Managing Director at Foundational Business Pty Ltd

Summary Intro Paragraph (Max: 5 lines apx 50 words):

Kerrie is the Managing Director of the small business solutions company Foundational Business Pty Ltd. She has worked with micro and small business owners helping them grow their businesses for over 10 years as a business consultant through our service divisions the Foundational Business Centre, Foundational Business Consulting, Foundational Non Profit Consulting and Foundational Retail Consulting.

Background Content Summary (Max: 2 lines 25 words)

Prior to starting her own business, her career in large corporates included senior management roles for PwC Australia, MCI Worldcom, AAPT and Optus.

Personal Touch or Professional Credentials (Max 50 words) Kerrie is passionate about business and community connection. She is actively involved in the Sydney Hills Business Chamber and local BNI groups, serves on the board of charity organisation Men In Action Inc, and as chairperson of the Hills Mental Health Interagency.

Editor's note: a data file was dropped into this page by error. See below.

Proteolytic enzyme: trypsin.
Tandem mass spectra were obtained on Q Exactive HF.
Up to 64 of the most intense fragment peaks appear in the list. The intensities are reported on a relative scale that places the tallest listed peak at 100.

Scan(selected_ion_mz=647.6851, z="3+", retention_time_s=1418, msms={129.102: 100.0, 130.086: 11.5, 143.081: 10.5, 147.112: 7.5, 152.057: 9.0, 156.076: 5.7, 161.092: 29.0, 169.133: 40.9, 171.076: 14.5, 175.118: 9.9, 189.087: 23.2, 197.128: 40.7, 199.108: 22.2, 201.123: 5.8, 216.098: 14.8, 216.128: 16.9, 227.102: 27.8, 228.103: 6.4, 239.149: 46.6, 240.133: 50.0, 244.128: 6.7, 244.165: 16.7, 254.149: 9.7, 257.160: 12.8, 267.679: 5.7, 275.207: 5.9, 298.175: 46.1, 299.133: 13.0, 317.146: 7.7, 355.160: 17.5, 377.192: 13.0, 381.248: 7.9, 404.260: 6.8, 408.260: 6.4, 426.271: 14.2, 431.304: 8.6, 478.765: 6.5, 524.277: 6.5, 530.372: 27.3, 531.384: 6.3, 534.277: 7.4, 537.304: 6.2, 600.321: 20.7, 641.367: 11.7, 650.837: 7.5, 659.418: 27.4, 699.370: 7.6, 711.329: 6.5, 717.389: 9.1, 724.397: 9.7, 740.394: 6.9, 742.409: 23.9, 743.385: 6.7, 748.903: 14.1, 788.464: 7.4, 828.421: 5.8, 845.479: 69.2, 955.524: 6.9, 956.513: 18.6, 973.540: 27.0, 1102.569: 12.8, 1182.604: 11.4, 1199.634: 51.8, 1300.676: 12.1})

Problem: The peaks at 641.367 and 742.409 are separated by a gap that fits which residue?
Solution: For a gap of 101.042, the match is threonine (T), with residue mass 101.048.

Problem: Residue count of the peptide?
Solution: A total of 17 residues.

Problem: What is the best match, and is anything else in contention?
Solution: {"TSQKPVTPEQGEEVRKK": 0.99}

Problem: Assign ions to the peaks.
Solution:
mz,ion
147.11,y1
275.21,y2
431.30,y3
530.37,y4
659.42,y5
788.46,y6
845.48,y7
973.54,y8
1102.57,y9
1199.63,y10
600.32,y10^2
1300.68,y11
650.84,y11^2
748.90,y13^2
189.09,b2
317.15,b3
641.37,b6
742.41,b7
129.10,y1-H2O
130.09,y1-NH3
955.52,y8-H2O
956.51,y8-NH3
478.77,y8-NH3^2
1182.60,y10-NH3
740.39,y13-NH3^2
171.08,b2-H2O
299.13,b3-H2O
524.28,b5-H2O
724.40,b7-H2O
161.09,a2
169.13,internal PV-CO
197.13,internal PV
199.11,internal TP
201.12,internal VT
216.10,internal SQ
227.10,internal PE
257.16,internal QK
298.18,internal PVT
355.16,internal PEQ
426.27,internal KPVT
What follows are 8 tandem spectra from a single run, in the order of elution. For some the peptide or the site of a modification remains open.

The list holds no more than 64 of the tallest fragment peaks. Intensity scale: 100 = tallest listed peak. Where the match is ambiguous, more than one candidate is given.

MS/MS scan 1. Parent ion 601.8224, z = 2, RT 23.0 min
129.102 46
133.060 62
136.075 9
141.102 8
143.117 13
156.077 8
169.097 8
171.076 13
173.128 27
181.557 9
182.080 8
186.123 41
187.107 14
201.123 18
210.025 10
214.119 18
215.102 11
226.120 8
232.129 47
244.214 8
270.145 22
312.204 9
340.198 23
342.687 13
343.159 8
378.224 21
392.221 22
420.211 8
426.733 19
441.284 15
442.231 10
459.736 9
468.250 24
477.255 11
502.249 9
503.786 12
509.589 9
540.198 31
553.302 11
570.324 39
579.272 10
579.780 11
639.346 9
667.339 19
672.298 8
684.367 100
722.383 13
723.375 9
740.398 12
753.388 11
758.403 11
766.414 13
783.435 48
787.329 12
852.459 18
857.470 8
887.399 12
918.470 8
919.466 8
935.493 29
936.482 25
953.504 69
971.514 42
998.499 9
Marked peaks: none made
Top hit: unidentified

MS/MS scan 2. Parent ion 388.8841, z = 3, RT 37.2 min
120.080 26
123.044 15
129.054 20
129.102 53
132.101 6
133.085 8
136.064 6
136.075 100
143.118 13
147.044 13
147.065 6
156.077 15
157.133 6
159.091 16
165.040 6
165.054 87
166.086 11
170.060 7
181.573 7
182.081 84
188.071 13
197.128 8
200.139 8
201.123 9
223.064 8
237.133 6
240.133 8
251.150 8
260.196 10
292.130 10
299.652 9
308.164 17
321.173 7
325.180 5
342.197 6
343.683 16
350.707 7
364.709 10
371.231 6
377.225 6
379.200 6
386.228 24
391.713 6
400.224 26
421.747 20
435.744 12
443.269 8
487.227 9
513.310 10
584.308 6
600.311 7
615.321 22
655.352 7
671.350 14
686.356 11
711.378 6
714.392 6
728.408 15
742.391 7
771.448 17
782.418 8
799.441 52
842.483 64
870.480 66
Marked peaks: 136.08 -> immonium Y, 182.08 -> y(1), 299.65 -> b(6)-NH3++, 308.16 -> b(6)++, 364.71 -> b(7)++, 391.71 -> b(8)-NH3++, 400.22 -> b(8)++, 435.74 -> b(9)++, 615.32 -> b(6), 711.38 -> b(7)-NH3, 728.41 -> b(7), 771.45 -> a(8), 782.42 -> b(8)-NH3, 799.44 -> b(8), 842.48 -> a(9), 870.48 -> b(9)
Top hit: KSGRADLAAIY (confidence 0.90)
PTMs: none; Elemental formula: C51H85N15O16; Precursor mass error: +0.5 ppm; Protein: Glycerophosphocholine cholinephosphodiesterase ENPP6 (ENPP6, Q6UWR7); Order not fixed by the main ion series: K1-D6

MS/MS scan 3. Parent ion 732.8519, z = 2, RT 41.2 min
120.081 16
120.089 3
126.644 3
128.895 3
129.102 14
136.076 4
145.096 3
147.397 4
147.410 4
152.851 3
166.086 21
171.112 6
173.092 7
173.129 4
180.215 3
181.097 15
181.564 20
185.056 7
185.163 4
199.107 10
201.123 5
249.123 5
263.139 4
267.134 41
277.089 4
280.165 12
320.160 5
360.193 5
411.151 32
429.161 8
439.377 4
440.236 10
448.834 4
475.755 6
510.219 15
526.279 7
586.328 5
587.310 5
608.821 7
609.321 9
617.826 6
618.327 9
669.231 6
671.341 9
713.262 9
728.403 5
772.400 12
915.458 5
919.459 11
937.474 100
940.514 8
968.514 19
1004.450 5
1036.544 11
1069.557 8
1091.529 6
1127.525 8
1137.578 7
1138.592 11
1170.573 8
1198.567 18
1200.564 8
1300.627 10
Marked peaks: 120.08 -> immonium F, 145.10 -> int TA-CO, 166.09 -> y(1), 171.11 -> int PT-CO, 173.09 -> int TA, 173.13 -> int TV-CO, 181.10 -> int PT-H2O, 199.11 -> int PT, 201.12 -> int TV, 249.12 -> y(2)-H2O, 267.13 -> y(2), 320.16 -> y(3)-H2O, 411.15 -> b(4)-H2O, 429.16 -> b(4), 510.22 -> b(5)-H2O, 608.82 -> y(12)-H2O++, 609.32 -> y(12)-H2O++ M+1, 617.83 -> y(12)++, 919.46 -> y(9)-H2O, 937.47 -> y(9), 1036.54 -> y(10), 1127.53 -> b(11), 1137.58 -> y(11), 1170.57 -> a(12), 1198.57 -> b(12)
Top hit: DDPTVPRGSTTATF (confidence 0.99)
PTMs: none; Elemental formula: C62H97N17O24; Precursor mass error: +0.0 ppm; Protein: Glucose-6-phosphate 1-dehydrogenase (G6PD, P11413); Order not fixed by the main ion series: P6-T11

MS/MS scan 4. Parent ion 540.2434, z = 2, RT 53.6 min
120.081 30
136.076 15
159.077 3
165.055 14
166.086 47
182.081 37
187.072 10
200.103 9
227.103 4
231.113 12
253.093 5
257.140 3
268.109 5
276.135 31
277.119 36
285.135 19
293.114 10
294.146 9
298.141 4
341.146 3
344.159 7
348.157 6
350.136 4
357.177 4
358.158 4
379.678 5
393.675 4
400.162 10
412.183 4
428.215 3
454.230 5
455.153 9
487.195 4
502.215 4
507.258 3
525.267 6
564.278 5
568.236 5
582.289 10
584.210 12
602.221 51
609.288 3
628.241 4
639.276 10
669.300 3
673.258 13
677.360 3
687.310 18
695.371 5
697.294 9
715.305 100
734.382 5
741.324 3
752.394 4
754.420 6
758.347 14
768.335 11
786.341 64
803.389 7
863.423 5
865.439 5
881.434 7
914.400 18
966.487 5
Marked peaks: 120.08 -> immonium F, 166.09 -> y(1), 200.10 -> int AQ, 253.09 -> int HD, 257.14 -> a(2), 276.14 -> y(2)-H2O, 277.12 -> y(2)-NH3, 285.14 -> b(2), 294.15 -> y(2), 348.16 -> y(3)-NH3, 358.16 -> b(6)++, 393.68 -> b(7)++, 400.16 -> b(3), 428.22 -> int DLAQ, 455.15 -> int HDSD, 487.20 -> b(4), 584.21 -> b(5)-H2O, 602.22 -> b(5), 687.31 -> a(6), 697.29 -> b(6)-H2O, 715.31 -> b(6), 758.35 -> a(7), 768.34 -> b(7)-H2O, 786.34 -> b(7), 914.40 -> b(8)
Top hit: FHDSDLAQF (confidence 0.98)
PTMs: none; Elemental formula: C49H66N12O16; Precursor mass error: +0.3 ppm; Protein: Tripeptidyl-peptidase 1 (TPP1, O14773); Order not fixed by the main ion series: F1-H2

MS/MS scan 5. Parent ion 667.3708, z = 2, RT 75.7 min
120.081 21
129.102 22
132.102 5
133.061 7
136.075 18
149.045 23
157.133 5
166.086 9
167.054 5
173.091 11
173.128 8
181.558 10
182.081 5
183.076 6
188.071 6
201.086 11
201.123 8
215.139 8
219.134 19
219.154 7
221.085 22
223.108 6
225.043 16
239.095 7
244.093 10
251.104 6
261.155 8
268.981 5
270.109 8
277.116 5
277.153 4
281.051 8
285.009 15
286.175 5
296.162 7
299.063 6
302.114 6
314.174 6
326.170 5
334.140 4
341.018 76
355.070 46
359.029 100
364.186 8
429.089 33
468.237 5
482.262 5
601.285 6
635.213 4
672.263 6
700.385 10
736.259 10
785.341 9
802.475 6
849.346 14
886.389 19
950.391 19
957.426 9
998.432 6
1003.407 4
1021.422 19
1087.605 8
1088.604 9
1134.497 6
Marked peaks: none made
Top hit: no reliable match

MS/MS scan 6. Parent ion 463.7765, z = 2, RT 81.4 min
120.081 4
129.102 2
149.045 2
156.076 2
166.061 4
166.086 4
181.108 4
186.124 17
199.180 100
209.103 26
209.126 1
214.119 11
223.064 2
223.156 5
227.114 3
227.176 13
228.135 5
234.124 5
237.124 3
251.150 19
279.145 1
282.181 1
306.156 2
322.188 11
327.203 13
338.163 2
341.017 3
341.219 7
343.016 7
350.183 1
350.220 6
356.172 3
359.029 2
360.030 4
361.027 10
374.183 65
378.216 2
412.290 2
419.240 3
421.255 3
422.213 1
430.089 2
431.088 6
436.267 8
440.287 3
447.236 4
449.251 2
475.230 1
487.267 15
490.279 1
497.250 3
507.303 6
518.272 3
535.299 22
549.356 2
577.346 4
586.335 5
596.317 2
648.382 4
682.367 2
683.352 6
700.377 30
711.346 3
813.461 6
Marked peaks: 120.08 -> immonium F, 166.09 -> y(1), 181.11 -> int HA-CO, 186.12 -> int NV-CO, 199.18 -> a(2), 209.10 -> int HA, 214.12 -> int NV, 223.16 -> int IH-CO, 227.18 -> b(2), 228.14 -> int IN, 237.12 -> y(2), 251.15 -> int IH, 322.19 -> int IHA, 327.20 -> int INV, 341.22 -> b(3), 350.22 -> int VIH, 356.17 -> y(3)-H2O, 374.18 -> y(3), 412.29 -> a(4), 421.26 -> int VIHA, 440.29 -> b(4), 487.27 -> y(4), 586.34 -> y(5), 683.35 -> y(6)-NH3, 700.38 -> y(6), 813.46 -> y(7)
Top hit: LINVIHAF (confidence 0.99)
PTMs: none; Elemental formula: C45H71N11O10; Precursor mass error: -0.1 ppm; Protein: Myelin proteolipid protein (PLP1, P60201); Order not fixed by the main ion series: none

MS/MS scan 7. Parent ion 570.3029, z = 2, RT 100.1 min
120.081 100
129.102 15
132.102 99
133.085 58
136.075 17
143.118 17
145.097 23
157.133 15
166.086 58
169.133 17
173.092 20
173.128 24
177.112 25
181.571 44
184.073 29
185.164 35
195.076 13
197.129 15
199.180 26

Your Why (Max 40 -50 words) 

Kerrie’s key business driver is to increase the effectiveness of small businesses, reducing the rate of failure by providing practical and achievable help to small business owners, to empower and equip them to succeed.

 Bullet Style Summary of Experience/Skills (100 words, in easy to read short sentences or Hashtags) 

Experienced Specialist with a demonstrated history of working with micro and small business owners | Skilled in Negotiation | Business Planning | Operations Management | Software & Process Documentation | Practical Sales & Marketing Strategy | and Risk Management| Strong professional with a Post Graduate Certificate in Business from The University of Notre Dame Australia | Works actively on several charity boards and Preventative Mental Health Service projects in the community

Make the most of your marketing opportunities for your business and set aside a couple of hours to get your profiles and bio’s written and published online so people can find you this year.

About the author: Kerrie Sheaves is a business consultant, and Managing Director of small business solutions company Foundational Business Pty Ltd.